One of the reasons that I want to do that is to avoid locking the application if the database is down or the logging table is locked.I just had a recent issue where this casued a problem.

When I implemented that, I started to worry about what would happen if the database is locked for a long duration. There is a chance that this async logging would block for a long time, and then another async batch would start, also blocking, etc. Eventually, it will fill the thread pool and halt the entire system.

This is the approach I ended up with, it should ensure that there is at most, only two threads that are writing to the database at a time. Since I wrote it, I already found at least two bugs in there. It looks fine now, but I can't think of any good way to really test that.

I am afraid that multi threading can't really be tested successfully. This is something where code review is required.

Here is the code:

protected override void SendBuffer(LoggingEvent[] events)
{
	// we accept some additional complexity here
	// in favor of better concurrency. We don't want to
	// block all threads in the pool (train) if we have an issue with
	// the database. Therefor, we perform thread sync to ensure
	// that only a single thread will write to the DB at any given point
	ThreadPool.QueueUserWorkItem(delegate
	{
		lock (syncLock)
		{
			eventsList.AddLast(events);
			if (anotherThreadAlreadyHandlesLogging)
				return;
anotherThreadAlreadyHandlesLogging = true; } while (true) { LoggingEvent[] current; lock (syncLock) { if(eventsList.Count == 0) { anotherThreadAlreadyHandlesLogging = false; return; } current = eventsList.First.Value; eventsList.RemoveFirst(); } PerformWriteToDatabase(current); } }); }

Code base size, complexity and language choice

Via Frans, I got into these two blog posts:

In both posts, Steve & Jeff attack code size as the #1 issue that they have with projects. I read the posts with more or less disbelieving eyes. Some choice quotes from them are:

Steve: If you have a million lines of code, at 50 lines per "page", that's 20,000 pages of code. How long would it take you to read a 20,000-page instruction manual?

Steve: We know this because twenty-million line code bases are already moving beyond the grasp of modern IDEs on modern machines.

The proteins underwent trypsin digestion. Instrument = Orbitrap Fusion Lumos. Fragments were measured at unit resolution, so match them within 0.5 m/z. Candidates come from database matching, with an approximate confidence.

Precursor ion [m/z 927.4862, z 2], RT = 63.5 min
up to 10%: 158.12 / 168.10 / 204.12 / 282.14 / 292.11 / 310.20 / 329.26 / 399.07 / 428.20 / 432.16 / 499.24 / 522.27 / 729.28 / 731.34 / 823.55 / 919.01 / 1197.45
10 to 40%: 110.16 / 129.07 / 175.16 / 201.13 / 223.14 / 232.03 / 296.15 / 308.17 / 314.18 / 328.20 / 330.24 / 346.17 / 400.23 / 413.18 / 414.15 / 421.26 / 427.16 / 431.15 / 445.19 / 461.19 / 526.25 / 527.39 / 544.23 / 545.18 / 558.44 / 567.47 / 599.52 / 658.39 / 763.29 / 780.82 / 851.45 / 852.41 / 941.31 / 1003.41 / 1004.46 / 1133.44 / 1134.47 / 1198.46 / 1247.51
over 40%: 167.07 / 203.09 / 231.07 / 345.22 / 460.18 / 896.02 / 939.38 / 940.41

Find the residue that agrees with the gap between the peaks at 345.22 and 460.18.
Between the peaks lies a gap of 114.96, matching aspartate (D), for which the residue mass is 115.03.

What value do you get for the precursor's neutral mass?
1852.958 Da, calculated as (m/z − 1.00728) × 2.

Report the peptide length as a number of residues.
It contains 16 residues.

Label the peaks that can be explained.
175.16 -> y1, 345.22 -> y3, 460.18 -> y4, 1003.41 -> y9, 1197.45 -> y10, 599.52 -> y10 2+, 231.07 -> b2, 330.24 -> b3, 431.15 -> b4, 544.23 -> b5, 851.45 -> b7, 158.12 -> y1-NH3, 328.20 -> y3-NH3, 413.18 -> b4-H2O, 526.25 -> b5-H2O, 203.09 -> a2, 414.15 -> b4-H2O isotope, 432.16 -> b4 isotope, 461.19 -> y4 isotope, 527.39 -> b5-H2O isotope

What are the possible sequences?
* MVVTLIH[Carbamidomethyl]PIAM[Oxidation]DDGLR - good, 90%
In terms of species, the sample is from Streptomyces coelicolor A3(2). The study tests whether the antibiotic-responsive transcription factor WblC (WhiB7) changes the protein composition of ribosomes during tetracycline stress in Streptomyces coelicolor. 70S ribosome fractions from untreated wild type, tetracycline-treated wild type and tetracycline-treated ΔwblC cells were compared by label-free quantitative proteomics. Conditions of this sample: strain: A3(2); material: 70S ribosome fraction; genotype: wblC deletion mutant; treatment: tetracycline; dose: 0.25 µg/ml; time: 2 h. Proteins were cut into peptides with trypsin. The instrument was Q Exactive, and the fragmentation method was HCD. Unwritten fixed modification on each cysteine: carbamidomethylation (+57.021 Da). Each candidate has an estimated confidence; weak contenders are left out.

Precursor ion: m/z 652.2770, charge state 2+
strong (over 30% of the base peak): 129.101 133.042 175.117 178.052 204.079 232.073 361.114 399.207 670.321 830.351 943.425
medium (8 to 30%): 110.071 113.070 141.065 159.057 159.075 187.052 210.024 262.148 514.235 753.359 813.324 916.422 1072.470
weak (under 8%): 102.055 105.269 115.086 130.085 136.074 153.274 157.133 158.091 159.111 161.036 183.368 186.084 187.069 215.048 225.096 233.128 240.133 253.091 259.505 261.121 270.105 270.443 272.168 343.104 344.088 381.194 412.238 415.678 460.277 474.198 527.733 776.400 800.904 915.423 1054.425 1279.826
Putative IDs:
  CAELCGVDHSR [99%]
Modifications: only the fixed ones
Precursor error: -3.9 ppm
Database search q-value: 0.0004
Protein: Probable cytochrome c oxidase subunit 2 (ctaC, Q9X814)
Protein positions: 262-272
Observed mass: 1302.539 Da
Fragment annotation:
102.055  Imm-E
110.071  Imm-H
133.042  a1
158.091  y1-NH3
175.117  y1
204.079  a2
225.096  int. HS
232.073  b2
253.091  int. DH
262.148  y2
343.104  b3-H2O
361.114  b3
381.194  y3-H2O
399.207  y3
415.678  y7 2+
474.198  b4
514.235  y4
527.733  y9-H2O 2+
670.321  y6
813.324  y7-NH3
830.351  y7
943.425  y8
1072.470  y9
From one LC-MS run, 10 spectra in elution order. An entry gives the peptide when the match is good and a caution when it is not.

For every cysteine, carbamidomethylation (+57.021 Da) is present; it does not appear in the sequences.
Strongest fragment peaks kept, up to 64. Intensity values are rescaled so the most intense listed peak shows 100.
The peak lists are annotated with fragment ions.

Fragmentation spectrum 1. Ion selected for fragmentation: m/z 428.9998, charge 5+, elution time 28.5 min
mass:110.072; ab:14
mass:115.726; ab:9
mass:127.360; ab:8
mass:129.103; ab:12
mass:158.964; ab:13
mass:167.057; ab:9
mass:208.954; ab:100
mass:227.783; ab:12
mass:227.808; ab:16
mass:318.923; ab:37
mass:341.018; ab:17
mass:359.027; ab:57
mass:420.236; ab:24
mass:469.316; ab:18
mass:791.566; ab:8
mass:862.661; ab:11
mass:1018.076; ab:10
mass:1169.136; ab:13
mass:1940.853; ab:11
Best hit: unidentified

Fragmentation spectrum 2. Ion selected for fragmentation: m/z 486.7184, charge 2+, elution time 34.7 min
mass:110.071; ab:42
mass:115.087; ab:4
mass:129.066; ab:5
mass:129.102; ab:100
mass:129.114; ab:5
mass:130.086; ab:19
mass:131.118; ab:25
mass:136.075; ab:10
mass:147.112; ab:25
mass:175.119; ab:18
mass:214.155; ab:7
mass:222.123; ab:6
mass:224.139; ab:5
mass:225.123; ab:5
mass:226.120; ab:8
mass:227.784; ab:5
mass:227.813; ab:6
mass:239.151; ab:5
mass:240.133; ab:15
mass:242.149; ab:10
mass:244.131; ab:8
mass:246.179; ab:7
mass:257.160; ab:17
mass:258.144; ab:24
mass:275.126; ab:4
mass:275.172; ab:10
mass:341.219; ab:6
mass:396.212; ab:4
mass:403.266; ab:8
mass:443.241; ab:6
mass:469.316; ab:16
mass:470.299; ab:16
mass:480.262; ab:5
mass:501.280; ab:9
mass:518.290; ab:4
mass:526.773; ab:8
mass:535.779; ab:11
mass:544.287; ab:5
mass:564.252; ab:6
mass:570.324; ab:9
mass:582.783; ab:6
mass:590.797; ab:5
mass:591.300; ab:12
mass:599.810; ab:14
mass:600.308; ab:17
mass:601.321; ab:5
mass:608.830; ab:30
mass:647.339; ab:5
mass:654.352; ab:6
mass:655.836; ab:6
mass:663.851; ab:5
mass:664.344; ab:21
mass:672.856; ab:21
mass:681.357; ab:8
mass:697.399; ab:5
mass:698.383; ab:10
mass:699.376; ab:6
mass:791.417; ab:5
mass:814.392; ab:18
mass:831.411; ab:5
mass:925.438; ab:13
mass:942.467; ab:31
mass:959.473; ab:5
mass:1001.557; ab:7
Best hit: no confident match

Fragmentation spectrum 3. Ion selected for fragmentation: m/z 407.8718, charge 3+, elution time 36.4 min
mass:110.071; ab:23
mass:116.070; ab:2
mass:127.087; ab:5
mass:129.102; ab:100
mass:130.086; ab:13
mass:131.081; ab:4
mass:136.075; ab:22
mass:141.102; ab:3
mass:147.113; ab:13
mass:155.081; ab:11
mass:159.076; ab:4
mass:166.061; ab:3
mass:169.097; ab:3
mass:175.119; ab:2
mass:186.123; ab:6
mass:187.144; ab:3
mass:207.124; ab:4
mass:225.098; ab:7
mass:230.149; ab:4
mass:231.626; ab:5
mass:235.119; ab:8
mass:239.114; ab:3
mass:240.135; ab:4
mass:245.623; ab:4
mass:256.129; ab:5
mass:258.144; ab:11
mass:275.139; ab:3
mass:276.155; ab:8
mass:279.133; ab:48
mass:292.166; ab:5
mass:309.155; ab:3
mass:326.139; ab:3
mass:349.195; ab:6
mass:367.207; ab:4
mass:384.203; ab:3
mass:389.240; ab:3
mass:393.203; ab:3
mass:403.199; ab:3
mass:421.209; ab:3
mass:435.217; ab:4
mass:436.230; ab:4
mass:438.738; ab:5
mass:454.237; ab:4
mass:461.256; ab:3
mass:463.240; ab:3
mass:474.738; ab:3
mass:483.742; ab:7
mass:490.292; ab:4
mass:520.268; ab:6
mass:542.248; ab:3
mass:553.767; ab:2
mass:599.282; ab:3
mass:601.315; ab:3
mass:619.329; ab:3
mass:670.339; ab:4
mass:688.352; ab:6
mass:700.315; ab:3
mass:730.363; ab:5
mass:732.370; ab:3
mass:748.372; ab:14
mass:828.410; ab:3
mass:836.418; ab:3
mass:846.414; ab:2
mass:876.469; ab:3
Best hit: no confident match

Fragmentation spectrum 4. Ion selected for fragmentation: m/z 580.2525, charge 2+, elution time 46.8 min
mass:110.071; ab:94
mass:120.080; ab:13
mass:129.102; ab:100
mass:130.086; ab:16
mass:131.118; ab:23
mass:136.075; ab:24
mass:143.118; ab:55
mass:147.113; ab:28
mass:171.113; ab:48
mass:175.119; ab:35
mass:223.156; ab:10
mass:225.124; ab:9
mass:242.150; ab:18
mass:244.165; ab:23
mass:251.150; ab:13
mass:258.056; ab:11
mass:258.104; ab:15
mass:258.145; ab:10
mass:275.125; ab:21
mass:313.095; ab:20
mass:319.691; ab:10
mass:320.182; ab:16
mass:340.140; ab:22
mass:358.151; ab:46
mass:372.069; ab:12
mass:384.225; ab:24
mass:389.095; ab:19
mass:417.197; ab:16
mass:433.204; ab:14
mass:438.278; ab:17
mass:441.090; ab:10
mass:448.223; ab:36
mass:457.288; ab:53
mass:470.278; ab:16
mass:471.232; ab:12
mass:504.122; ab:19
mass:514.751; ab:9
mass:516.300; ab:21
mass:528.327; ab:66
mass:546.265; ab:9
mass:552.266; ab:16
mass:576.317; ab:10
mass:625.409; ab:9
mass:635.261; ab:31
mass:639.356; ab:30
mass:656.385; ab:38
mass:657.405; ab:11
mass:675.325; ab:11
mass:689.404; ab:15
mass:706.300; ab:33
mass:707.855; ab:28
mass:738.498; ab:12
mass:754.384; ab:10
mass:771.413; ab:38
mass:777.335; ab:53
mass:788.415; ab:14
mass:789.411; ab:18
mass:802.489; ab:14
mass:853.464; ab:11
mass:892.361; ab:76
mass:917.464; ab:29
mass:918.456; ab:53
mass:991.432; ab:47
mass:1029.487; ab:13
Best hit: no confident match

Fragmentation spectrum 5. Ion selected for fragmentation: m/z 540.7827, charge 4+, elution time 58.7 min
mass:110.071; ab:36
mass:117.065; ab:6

Jeff: If you personally write 500,000 lines of code in any language, you are so totally screwed.

I strongly suggest that you'll go over them (Steve's posts is long, mind you), and then return here to my conclusions. 

Frans did a good job discussing why he doesn't believe this to be the case, he takes a different tack than mine, however, but that is mostly business in usual between us. I think that the difference is more a matter of semantics and overall approach than the big gulf it appears at time.

I want to focus on Steve's assertion that at some point, code size makes project exponentially harder. 500,000 LOC is the number he quotes for the sample project that he is talking about. Jeff took that number and asserted that at that point you are "totally screwed".

Here are a few numbers to go around:

  • Castle: 386,754
  • NHibernate: 245,749
  • Boo: 212,425
  • Rhino Tools: 142,679

Total LOC: 987,607

I think that this is close enough to one million lines of code to make no difference.

This is the stack on top of which I am building my projects. I am often in & out of those projects.

1 million lines of code.

I am often jumping into those projects to add a feature or fix a bug.

1 million lines of code.

I somehow manage to avoid getting "totally screwed", interesting, that.

Having said that, let us take a look at the details of Steve's post. As it turn out, I fully agree with a lot of the underlying principals that he base his conclusion on. 

Duplication patterns - Java/C# doesn't have the facilities to avoid duplication that other languages do. Let us take the following trivial example. I run into it a few days ago, I couldn't find a way to remove the duplication without significantly complicating the code.

DateTime start = DateTime.Now;
// Do some lengthy operation
DateTime duration = DateTime.Now - start;
if (duration > MaxAllowedDuration)
{
    SlaViolations.Add(duration, MaxAllowedDuration, "When performing XYZ with A,B,C as parameters");
}

I took this example to Boo and extended the language to understand what SLA violation means. Then I could just put the semantics of the operations, without having to copy/paste this code.

Design patterns are a sign of language weakness - Indeed, a design pattern is, most of the time, just a structured way to handle duplication. Boo's [Singleton] attribute demonstrate well how I would like to treat such needs. Write it once and apply it everywhere. Do not force me to write it over and over again, then call it a best practice.

There is value in design patterns, most assuredly. Communication is a big deal, and having a structured way to go about solving a problem is important. That doesn't excuse code duplication, however.

Cyclomatic complexity is not a good measure of the complexity of a system - I agree with this as well. I have seen unmaintainable systems with very low CC scores. It was just that changing anything in the system require a bulldozer to move the mountains of code required. I have seen very maintainable systems that had a high degree of complexity at parts. CC is not a good indication.

 Let us go back to Steve's quotes above. It takes too long to read a million lines of code. IDE breaks down at 20 millions lines of code.

Well, of the code bases above, I can clearly and readily point outs many sections that I have never read, have no idea about how they are written or what they are doing. I never read those million lines of code.